The orbital period (also revolution period) is the amount of time a given astronomical object takes to complete one orbit around another object. In astronomy, it usually applies to planets or asteroids orbiting the Sun, moons orbiting planets, exoplanets orbiting other stars, or binary stars.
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For celestial objects in general, the sidereal period (sidereal year) is referred to by the orbital period, determined by a 360° revolution of one body around its primary, e.g. Earth around the Sun, relative to the fixed stars projected in the sky. Orbital periods can be defined in several ways. The tropical period is more particularly about the position of the parent star. It is the basis for the solar year, and respectively the calendar year.
The synodic period incorporates not only the orbital relation to the parent star, but also to other celestial objects, making it not a mere different approach to the orbit of an object around its parent, but a period of orbital relations with other objects, normally Earth and their orbits around the Sun. It applies to the elapsed time where planets return to the same kind of phenomena or location, such as when any planet returns between its consecutive observed conjunctions with or oppositions to the Sun. For example, Jupiter has a synodic period of 398.8 days from Earth; thus, Jupiter's opposition occurs once roughly every 13 months.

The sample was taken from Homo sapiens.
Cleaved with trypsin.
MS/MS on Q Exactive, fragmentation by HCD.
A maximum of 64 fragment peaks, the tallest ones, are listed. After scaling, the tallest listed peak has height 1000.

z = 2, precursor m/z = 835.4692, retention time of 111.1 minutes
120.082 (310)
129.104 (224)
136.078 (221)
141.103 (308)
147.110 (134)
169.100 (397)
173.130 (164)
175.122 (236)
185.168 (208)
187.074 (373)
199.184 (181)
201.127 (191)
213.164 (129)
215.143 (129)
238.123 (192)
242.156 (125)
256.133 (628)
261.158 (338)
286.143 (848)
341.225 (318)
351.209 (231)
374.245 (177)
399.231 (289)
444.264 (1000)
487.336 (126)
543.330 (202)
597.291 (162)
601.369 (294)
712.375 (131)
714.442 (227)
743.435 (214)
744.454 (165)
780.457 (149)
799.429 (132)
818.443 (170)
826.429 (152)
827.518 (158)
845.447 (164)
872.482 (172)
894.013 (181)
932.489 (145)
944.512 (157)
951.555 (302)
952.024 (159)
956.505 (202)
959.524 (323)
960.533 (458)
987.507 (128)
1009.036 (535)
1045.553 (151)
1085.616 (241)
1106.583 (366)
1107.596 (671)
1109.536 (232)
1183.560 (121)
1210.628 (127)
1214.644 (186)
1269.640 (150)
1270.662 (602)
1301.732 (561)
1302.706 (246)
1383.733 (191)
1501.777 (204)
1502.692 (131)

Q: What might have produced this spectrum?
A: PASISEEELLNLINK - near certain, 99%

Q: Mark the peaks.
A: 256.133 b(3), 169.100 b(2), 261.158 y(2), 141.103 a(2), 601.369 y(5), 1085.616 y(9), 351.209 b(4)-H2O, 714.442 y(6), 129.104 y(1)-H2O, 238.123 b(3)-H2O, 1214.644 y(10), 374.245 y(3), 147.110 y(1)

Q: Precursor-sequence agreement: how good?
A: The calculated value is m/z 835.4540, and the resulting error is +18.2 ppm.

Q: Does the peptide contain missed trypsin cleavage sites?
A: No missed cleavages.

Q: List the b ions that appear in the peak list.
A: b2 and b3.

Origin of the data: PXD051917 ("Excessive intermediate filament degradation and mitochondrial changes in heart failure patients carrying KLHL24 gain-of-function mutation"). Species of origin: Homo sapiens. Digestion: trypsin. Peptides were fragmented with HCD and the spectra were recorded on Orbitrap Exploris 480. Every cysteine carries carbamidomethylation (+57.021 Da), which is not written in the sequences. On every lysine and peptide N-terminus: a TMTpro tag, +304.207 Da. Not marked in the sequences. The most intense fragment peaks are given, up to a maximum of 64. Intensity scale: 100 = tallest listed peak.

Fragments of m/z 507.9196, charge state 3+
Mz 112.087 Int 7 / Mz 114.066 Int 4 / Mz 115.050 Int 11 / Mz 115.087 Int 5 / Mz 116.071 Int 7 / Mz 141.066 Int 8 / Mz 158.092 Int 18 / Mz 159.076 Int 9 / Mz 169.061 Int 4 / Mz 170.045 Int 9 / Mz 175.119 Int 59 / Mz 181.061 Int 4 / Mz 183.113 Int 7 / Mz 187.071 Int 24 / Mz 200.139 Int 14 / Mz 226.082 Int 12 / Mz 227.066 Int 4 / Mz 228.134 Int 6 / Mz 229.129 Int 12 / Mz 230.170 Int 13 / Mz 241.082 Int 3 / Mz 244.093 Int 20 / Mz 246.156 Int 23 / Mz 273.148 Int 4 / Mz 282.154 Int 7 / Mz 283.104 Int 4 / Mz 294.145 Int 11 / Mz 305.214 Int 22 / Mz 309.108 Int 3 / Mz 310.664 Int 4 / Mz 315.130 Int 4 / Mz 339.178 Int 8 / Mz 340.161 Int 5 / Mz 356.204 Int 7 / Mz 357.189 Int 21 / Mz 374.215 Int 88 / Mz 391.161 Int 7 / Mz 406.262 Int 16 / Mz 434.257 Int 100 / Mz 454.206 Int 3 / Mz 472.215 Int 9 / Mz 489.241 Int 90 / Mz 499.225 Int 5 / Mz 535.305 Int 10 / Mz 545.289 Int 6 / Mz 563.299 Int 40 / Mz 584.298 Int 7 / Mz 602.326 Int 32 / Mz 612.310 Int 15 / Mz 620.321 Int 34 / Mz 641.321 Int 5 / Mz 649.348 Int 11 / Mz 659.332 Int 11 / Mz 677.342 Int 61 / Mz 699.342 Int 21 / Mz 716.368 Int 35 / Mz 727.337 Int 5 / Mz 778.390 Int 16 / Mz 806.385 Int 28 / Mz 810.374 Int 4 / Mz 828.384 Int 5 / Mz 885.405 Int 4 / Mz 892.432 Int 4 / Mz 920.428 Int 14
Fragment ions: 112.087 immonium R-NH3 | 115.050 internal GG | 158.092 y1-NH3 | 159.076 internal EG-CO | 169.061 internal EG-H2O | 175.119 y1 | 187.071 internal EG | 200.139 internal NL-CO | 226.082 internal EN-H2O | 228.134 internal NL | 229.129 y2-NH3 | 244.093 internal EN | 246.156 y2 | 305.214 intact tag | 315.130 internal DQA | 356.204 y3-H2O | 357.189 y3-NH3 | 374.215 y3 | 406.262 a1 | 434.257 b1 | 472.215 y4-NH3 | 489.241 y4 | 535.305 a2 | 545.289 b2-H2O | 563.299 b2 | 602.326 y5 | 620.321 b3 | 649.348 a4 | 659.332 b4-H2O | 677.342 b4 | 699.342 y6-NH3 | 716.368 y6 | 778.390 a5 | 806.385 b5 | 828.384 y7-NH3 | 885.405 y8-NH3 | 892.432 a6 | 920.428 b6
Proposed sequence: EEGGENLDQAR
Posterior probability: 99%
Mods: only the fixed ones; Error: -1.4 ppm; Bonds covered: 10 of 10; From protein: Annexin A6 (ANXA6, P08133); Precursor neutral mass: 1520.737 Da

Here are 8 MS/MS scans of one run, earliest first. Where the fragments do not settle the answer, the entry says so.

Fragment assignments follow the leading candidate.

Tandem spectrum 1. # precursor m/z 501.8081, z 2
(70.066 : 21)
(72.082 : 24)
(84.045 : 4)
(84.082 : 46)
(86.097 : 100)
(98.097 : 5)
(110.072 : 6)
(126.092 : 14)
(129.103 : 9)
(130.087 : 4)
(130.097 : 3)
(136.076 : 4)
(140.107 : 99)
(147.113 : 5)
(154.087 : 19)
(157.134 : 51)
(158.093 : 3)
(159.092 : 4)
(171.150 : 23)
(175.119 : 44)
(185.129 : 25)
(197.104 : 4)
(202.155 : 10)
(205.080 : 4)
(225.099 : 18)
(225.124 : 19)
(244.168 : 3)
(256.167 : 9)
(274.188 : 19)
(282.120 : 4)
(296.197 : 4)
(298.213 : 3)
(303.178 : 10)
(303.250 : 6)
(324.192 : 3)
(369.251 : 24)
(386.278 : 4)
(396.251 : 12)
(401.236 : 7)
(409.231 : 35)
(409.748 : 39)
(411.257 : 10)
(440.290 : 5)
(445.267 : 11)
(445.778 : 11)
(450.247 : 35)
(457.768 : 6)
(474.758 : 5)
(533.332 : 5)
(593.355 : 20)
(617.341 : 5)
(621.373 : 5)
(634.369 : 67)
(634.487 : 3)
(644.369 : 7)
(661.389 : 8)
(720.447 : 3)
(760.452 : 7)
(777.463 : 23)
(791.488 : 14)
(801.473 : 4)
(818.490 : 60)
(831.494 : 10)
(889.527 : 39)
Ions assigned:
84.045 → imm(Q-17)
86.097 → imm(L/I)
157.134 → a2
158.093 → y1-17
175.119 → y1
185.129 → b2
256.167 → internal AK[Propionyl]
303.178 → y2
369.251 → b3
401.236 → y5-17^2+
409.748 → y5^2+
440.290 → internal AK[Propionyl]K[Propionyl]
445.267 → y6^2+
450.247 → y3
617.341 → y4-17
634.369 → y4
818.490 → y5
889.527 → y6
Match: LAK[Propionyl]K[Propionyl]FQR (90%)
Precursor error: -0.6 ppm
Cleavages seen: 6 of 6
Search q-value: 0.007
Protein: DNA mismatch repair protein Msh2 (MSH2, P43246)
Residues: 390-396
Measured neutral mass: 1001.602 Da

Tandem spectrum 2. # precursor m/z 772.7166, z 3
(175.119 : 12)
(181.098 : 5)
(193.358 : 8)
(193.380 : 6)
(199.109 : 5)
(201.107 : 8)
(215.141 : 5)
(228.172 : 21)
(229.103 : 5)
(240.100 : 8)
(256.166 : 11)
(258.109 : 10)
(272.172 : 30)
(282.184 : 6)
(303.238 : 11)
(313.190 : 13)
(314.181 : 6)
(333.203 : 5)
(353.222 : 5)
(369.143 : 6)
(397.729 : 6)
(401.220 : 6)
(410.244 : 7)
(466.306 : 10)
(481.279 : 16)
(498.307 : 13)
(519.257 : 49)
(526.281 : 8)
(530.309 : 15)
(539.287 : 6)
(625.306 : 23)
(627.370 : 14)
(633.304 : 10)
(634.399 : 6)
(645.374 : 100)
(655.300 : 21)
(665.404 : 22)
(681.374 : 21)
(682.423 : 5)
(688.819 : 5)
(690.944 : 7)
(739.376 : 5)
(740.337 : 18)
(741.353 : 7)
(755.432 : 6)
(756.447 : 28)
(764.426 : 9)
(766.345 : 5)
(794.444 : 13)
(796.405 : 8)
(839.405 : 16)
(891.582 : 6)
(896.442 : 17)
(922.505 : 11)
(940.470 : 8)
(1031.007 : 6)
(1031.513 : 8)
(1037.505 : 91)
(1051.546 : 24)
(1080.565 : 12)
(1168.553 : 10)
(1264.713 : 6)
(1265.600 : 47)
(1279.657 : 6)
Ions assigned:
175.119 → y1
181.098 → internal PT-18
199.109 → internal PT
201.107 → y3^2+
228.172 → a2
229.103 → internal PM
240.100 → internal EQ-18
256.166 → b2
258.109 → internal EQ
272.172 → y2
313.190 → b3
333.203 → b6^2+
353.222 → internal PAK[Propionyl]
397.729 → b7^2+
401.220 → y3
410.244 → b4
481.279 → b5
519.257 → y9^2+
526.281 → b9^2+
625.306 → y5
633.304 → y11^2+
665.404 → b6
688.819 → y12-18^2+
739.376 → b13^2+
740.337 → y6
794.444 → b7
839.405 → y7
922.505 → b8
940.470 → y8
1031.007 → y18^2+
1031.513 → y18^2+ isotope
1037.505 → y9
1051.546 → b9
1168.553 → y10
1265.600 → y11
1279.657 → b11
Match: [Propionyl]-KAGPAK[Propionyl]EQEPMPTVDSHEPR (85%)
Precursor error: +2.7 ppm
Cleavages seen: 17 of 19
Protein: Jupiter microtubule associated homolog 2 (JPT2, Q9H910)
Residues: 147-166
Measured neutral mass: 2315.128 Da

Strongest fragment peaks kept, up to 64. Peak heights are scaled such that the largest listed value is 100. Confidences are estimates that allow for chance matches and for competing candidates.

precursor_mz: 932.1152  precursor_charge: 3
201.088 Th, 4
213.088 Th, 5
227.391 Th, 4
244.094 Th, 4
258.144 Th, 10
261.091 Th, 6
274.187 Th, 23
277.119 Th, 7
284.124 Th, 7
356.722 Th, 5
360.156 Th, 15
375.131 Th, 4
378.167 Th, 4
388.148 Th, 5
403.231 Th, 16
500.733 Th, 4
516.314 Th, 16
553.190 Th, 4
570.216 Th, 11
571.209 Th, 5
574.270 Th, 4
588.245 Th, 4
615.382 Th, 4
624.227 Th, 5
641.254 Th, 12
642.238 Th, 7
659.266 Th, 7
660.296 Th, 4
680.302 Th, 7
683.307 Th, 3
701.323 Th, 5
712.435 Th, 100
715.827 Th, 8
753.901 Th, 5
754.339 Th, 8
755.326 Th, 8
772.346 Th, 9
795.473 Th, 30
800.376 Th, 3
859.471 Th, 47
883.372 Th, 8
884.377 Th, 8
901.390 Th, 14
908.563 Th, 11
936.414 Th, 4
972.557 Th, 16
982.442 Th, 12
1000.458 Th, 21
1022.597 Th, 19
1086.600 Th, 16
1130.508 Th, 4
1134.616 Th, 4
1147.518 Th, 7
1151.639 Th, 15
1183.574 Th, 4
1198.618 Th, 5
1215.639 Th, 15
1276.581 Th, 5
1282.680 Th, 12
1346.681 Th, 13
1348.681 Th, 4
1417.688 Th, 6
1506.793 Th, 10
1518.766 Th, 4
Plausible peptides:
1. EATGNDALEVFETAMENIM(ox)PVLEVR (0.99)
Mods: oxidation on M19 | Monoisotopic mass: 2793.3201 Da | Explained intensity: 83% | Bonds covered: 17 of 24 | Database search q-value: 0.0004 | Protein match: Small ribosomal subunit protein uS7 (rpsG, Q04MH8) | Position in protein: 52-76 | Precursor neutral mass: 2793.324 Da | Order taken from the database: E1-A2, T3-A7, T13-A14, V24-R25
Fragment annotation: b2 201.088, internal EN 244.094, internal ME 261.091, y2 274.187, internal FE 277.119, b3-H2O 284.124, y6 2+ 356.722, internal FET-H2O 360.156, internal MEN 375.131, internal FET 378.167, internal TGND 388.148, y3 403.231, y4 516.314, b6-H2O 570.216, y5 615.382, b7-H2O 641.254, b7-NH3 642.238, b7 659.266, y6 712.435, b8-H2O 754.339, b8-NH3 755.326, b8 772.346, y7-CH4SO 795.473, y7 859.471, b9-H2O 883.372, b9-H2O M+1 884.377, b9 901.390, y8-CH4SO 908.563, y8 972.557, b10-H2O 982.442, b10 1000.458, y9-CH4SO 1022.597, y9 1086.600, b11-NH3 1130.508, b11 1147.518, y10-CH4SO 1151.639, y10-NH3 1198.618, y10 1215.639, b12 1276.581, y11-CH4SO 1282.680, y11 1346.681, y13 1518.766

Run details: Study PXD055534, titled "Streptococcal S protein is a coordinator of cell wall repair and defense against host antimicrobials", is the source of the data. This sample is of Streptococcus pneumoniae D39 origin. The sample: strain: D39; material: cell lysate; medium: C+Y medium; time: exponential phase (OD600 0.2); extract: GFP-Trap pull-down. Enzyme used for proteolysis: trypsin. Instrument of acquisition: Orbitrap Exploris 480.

Periods in astronomy are conveniently expressed in various units of time, often in hours, days, or years. They can be also defined under different specific astronomical definitions that are mostly caused by the small complex external gravitational influences of other celestial objects. Such variations also include the true placement of the centre of gravity between two astronomical bodies (barycenter), perturbations by other planets or bodies, orbital resonance, general relativity, etc. Most are investigated by detailed complex astronomical theories using celestial mechanics using precise positional observations of celestial objects via astrometry.